Kahn also shared with fans attending a draft rally the possibility that Rubio might not be playing in Minnesota next season at all. It was an odd place to raise the specter that the teenager from Spain might not buy his way out of his European contract -- the Wolves need to generate as much excitement and sell as many tickets as they can before dampening the enthusiasm.
The hunch around Target Center was that Rubio was too valuable an asset to pass up, still sitting there at No. 5, even as the Wolves love Flynn's game more at the moment.
• On the weather in Minneapolis: "It's cold there. My mom hates cold places. But we are going to see."
• On Jonny Flynn getting selected by the Timberwolves: "That's a big surprise for me they took another point guard. But we are going to see what they want. I don't know what they want."
• On whether he was excited to go to Minnesota: "I'm excited to come to the NBA."
Rubio did say that he wants minutes more than anything else. "I want to play basketball, and if they give me minutes, I'm going to come."
One last note on Rubio: An ESPN reporter (who shall remain nameless) told me that Rubio had the longest eyelashes he had ever seen on a man. Hopefully, they won't freeze in Minnesota.
Strangely, not a lot of reaction from the Theater crowd to the announcement of the Vince Carter trade. Shows you that the Nets have no traction outside of New Jersey. Not surprisingly, chants of "We want Ricky," "We want Ricky" went through the auditorium when Spanish sensation Ricky Rubio appeared on the big screen. Knicks fans (and coach
Carter, at age 32, had one of his best seasons with New Jersey while showing newfound leadership skills. If the Magic were able to retain free agent Hedo Turkoglu this summer, he would return next season to an Orlando lineup replete with four All-Stars in Carter,
New Jersey would receive a solid swingman in Lee in addition to the flexibility provided by Alston and Battie, whose contracts expire in 2010 for cap relief amounting to nearly $12 million.
Holiday is the biggest unknown in that regard, and therefore the biggest risk. He played one year at UCLA, in the structured offense of
The opinions of three front-office veterans, when asked which of the pseudo-point guards will have the best career:
One: "I would say Curry is the safest one. He'll be very solid. But the best actual point guard of those guys -- Holiday. He's most natural as a point guard."
Two: "I'm thinking Evans. I just think he's got a physical presence the other two don't. Curry will be fine if he's not expected to be a true point guard. If you make him a true point guard, you're taking away his best skill" as a scorer.
Three: "My sense is that Evans will be best. But Holiday could be a Chauncey Billups situation -- it might take four or five years, but then he gets really good."
No real consensus, in other words. Curry is the best bet for a successful career because he's a scoring weapon and those players always last, but that is not the same as good odds on being a successful prototype point guard who can deliver the right pass. Maybe Oklahoma City takes him third, throws that thinking out the window, and plays Curry at shooting guard at 6-3 with the comfort of having
The big mystery driving these calls involved the choices to be made by Oklahoma City at No. 3 and Sacramento at No. 4. The Thunder have been disciplined about keeping their decisions in-house and not letting rivals know their plans. Then there is Sacramento, which has put out a variety of confusing signals of whether it's looking to take Tyreke Evans, Ricky Rubio or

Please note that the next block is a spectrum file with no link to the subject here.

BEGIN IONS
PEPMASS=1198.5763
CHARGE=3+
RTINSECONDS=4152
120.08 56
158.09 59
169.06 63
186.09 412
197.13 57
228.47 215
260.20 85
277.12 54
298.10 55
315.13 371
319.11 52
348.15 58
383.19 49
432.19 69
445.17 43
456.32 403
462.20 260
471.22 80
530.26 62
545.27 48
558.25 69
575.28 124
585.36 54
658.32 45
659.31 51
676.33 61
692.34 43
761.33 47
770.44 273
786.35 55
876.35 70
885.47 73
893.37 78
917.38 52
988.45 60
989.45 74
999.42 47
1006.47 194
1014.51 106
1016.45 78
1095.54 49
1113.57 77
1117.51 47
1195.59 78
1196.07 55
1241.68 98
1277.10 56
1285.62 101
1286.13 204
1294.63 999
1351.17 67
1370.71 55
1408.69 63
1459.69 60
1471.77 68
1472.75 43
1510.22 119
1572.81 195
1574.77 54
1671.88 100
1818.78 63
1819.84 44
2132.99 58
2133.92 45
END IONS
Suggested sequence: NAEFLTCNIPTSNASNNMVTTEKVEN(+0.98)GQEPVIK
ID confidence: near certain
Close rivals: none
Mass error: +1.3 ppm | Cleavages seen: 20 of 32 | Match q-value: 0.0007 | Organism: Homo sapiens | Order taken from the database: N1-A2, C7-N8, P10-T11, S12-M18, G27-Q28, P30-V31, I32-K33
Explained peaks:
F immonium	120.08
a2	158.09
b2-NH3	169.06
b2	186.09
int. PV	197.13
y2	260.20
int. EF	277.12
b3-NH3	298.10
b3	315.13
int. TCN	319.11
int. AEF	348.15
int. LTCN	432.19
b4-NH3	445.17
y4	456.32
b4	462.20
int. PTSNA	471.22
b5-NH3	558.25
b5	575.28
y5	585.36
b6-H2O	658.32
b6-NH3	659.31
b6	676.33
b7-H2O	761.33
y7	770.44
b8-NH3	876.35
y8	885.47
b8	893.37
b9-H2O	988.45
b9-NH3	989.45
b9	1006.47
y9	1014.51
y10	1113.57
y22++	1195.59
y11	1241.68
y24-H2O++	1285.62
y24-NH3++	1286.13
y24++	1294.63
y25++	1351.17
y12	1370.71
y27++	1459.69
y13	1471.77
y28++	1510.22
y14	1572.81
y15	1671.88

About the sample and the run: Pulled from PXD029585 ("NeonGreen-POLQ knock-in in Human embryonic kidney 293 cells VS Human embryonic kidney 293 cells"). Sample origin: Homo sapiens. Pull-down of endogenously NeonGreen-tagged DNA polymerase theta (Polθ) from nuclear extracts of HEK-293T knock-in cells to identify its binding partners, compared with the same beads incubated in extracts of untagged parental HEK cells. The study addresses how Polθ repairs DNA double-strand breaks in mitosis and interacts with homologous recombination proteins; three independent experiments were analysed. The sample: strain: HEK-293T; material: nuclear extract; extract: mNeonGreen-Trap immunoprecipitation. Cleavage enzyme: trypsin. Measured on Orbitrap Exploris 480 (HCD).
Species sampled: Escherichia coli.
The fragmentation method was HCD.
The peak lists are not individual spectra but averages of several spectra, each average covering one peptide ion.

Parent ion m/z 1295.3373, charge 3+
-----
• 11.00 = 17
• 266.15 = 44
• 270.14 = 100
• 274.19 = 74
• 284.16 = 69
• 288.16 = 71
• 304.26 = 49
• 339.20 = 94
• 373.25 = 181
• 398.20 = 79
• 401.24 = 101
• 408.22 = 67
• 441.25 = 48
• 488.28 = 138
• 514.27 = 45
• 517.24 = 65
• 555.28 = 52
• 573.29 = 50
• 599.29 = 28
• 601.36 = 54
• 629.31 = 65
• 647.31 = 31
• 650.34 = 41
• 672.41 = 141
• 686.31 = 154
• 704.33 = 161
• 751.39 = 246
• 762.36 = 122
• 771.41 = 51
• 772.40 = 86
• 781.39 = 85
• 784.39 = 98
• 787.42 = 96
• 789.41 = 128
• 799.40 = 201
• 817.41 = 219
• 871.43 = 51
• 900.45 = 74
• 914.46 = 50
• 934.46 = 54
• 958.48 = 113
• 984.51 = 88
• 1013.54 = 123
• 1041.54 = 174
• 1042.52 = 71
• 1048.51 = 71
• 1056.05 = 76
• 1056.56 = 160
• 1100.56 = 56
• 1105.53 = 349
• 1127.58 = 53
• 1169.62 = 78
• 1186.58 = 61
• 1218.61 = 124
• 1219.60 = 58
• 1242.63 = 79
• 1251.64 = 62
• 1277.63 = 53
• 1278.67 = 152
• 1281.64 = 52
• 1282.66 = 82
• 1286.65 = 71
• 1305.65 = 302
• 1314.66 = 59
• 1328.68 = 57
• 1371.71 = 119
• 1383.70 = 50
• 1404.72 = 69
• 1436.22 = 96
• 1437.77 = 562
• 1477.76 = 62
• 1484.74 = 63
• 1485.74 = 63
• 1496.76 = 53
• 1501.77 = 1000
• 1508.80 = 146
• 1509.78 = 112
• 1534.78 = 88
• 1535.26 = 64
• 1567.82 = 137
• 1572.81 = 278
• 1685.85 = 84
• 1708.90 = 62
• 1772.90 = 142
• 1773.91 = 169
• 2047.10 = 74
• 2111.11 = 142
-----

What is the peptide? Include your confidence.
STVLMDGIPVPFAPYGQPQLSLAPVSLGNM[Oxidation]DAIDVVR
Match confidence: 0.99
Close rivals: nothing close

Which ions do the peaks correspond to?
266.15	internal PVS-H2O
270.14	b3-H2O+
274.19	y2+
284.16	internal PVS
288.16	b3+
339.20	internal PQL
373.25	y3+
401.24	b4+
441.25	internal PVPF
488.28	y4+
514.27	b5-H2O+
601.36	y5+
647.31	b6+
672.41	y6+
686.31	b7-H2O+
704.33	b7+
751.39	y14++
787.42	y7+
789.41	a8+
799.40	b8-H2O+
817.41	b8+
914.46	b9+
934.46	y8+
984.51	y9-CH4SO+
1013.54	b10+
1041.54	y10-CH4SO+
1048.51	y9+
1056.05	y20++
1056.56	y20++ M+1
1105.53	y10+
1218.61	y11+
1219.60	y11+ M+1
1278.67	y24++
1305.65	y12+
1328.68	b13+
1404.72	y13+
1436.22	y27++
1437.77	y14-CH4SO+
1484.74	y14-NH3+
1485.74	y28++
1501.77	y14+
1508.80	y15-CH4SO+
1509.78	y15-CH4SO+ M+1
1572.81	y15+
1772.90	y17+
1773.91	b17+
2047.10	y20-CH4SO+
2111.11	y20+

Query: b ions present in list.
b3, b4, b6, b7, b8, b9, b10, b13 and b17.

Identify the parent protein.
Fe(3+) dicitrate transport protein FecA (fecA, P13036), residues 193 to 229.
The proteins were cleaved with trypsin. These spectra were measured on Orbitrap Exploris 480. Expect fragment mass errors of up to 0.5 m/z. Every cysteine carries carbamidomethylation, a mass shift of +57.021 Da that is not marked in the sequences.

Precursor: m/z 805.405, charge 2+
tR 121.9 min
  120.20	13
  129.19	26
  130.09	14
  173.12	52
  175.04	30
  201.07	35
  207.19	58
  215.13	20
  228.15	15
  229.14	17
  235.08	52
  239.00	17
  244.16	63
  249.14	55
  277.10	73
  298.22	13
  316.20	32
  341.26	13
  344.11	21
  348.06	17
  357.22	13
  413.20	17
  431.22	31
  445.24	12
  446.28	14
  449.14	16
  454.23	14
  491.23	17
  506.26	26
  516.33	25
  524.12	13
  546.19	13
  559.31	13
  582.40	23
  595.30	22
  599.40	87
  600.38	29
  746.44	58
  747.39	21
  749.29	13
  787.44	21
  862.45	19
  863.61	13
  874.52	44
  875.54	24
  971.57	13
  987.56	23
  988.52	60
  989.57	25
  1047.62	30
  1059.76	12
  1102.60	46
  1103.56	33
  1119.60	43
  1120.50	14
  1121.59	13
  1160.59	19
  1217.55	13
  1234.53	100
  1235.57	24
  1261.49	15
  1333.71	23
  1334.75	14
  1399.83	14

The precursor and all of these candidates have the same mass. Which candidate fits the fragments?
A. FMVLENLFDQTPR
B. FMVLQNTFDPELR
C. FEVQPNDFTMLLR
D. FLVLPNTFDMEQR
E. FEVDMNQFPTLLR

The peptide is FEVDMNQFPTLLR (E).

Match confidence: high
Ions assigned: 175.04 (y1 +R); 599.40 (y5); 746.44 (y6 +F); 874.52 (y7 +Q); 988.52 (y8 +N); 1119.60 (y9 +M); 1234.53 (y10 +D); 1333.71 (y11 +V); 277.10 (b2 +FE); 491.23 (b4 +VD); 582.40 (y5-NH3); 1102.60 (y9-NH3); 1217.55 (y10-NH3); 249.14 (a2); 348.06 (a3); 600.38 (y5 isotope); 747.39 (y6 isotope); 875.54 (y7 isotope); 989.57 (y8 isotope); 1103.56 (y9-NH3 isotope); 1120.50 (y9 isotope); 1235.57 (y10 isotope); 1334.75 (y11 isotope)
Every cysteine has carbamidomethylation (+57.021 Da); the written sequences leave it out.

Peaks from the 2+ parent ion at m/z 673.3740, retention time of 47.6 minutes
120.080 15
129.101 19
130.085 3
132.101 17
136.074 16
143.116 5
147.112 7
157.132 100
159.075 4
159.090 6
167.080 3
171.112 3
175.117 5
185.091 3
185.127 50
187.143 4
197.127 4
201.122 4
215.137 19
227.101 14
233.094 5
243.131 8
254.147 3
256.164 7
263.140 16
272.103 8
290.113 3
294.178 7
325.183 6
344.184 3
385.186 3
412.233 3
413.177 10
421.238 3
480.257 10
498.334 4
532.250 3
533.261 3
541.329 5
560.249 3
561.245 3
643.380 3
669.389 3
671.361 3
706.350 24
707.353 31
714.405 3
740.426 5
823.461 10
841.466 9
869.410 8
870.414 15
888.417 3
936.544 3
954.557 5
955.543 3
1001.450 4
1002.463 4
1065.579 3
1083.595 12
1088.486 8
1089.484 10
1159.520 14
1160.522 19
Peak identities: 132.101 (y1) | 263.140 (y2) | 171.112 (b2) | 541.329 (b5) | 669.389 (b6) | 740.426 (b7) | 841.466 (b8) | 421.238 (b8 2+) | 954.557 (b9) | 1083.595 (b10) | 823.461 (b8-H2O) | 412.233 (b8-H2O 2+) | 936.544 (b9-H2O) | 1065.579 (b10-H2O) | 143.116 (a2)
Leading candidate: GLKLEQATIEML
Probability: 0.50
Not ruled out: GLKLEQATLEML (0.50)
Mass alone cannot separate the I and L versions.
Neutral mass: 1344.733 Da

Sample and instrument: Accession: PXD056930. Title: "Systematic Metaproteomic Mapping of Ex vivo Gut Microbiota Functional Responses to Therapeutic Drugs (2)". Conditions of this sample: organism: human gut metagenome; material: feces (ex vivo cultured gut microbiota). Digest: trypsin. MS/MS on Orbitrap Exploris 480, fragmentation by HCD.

These mysteries leave Minnesota in a position of uncertainty. If the Timberwolves knew that Evans or Rubio would slide to them at No. 5, then they could sit tight. But they can't count on that possibility.
So here are the options for Minnesota to move up and grab one of the top two point guards in the draft:
• Improve on Wednesday's offer to Memphis of Nos. 5 and 18 and a player (
• Trade up with either Oklahoma City or Sacramento in order to guarantee access to one of the point guards.
Ever since Minnesota traded for the No. 5 pick on Tuesday, the talk has been of a subsequent move up for Rubio. But it may be that the Wolves have shifted their aim. "It could be that the battle is for Tyreke Evans,'' said an executive with an upper-lottery team. --
The Warriors will almost certainly go point guard or Arizona power forward
Wright has not come close to reaching his potential in two seasons, thanks to typical growing pains, a shoulder injury and falling into such disfavor that he wasn't even in Nelson's doghouse; he was in Nelson's dog's doghouse. But Wright is only 21, would have just finished his junior season at North Carolina, and the entire NBA knew when he went eighth in '07 as part of the prearranged
Not only does he still have a big upside, the consensus around the league is that it's bigger than Hill's. That's why a Hill selection is not as simple as saying that whoever plays the best gets the minutes. That's an understandable approach for a coach, and especially understandable for a 69-year-old coach who isn't exactly working on a five-year plan, except that there's little doubt that one of the prospects at power forward would have the chance to build a nice career, if Hill is the pick, and the other has the chance to become special. If he gets the minutes. --
• Arizona State guard James Harden is popular with the brain trust, even though he didn't shoot well in his workout at Target Center. Harden worked out Wednesday in what was a closed workout; the other guys all had media availability.
• Memphis' Tyreke Evans probably had the best individual workout of all the Wolves' invitees.